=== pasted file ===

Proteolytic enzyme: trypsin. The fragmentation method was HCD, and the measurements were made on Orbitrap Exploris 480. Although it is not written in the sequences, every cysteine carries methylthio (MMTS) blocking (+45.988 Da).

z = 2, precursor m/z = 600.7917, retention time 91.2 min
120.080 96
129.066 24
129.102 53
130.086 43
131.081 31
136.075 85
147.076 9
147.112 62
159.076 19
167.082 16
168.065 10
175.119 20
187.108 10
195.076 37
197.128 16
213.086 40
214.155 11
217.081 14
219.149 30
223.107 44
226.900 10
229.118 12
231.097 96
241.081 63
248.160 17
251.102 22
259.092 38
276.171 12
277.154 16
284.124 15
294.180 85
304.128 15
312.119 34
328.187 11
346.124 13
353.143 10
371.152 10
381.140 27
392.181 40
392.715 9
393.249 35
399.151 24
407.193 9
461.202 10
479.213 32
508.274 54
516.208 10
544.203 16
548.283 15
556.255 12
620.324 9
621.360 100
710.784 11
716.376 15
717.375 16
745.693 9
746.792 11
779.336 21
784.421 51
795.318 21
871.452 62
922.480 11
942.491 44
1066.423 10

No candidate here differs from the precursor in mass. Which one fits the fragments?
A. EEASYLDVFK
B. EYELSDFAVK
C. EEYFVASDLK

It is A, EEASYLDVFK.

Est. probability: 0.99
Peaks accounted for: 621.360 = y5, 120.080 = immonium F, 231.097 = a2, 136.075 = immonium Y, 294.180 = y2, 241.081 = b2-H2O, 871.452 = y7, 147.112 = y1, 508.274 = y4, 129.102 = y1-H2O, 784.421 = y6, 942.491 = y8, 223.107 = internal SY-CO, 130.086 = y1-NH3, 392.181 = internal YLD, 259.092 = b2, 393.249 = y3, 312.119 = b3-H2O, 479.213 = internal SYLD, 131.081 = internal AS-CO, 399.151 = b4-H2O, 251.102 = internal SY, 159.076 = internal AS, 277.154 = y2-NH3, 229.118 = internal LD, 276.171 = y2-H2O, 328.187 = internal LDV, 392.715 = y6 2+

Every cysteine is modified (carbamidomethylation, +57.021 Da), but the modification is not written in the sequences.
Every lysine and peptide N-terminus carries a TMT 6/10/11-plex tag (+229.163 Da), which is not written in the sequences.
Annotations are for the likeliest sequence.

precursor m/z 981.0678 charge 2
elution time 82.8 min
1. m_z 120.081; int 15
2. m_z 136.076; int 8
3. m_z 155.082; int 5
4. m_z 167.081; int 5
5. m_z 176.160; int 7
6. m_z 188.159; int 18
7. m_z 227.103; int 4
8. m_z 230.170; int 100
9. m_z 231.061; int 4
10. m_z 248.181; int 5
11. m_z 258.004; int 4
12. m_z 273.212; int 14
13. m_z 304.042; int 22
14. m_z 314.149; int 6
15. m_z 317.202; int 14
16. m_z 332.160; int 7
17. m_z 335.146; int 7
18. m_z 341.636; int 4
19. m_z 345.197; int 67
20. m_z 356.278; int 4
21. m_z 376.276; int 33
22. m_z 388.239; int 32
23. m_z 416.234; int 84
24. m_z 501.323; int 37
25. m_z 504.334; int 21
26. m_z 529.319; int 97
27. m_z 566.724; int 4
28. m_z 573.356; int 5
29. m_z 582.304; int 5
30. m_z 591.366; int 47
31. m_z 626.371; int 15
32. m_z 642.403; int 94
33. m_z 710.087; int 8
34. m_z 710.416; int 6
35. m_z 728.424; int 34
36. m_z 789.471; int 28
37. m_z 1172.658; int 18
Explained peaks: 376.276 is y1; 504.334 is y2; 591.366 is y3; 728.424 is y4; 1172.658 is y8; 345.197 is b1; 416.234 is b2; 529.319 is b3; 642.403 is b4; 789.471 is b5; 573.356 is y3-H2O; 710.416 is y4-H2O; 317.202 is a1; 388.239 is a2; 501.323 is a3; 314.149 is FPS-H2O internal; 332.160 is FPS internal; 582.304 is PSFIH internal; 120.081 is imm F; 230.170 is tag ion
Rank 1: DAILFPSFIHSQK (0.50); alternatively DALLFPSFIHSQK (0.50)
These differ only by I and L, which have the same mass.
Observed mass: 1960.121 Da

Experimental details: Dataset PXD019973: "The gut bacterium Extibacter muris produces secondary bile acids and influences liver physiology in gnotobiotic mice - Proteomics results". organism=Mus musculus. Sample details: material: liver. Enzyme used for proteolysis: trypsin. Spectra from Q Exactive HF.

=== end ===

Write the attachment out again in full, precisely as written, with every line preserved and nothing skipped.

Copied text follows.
Proteolytic enzyme: trypsin. The fragmentation method was HCD, and the measurements were made on Orbitrap Exploris 480. Although it is not written in the sequences, every cysteine carries methylthio (MMTS) blocking (+45.988 Da).

z = 2, precursor m/z = 600.7917, retention time 91.2 min
120.080 96
129.066 24
129.102 53
130.086 43
131.081 31
136.075 85
147.076 9
147.112 62
159.076 19
167.082 16
168.065 10
175.119 20
187.108 10
195.076 37
197.128 16
213.086 40
214.155 11
217.081 14
219.149 30
223.107 44
226.900 10
229.118 12
231.097 96
241.081 63
248.160 17
251.102 22
259.092 38
276.171 12
277.154 16
284.124 15
294.180 85
304.128 15
312.119 34
328.187 11
346.124 13
353.143 10
371.152 10
381.140 27
392.181 40
392.715 9
393.249 35
399.151 24
407.193 9
461.202 10
479.213 32
508.274 54
516.208 10
544.203 16
548.283 15
556.255 12
620.324 9
621.360 100
710.784 11
716.376 15
717.375 16
745.693 9
746.792 11
779.336 21
784.421 51
795.318 21
871.452 62
922.480 11
942.491 44
1066.423 10

No candidate here differs from the precursor in mass. Which one fits the fragments?
A. EEASYLDVFK
B. EYELSDFAVK
C. EEYFVASDLK

It is A, EEASYLDVFK.

Est. probability: 0.99
Peaks accounted for: 621.360 = y5, 120.080 = immonium F, 231.097 = a2, 136.075 = immonium Y, 294.180 = y2, 241.081 = b2-H2O, 871.452 = y7, 147.112 = y1, 508.274 = y4, 129.102 = y1-H2O, 784.421 = y6, 942.491 = y8, 223.107 = internal SY-CO, 130.086 = y1-NH3, 392.181 = internal YLD, 259.092 = b2, 393.249 = y3, 312.119 = b3-H2O, 479.213 = internal SYLD, 131.081 = internal AS-CO, 399.151 = b4-H2O, 251.102 = internal SY, 159.076 = internal AS, 277.154 = y2-NH3, 229.118 = internal LD, 276.171 = y2-H2O, 328.187 = internal LDV, 392.715 = y6 2+

Every cysteine is modified (carbamidomethylation, +57.021 Da), but the modification is not written in the sequences.
Every lysine and peptide N-terminus carries a TMT 6/10/11-plex tag (+229.163 Da), which is not written in the sequences.
Annotations are for the likeliest sequence.

precursor m/z 981.0678 charge 2
elution time 82.8 min
1. m_z 120.081; int 15
2. m_z 136.076; int 8
3. m_z 155.082; int 5
4. m_z 167.081; int 5
5. m_z 176.160; int 7
6. m_z 188.159; int 18
7. m_z 227.103; int 4
8. m_z 230.170; int 100
9. m_z 231.061; int 4
10. m_z 248.181; int 5
11. m_z 258.004; int 4
12. m_z 273.212; int 14
13. m_z 304.042; int 22
14. m_z 314.149; int 6
15. m_z 317.202; int 14
16. m_z 332.160; int 7
17. m_z 335.146; int 7
18. m_z 341.636; int 4
19. m_z 345.197; int 67
20. m_z 356.278; int 4
21. m_z 376.276; int 33
22. m_z 388.239; int 32
23. m_z 416.234; int 84
24. m_z 501.323; int 37
25. m_z 504.334; int 21
26. m_z 529.319; int 97
27. m_z 566.724; int 4
28. m_z 573.356; int 5
29. m_z 582.304; int 5
30. m_z 591.366; int 47
31. m_z 626.371; int 15
32. m_z 642.403; int 94
33. m_z 710.087; int 8
34. m_z 710.416; int 6
35. m_z 728.424; int 34
36. m_z 789.471; int 28
37. m_z 1172.658; int 18
Explained peaks: 376.276 is y1; 504.334 is y2; 591.366 is y3; 728.424 is y4; 1172.658 is y8; 345.197 is b1; 416.234 is b2; 529.319 is b3; 642.403 is b4; 789.471 is b5; 573.356 is y3-H2O; 710.416 is y4-H2O; 317.202 is a1; 388.239 is a2; 501.323 is a3; 314.149 is FPS-H2O internal; 332.160 is FPS internal; 582.304 is PSFIH internal; 120.081 is imm F; 230.170 is tag ion
Rank 1: DAILFPSFIHSQK (0.50); alternatively DALLFPSFIHSQK (0.50)
These differ only by I and L, which have the same mass.
Observed mass: 1960.121 Da

Experimental details: Dataset PXD019973: "The gut bacterium Extibacter muris produces secondary bile acids and influences liver physiology in gnotobiotic mice - Proteomics results". organism=Mus musculus. Sample details: material: liver. Enzyme used for proteolysis: trypsin. Spectra from Q Exactive HF.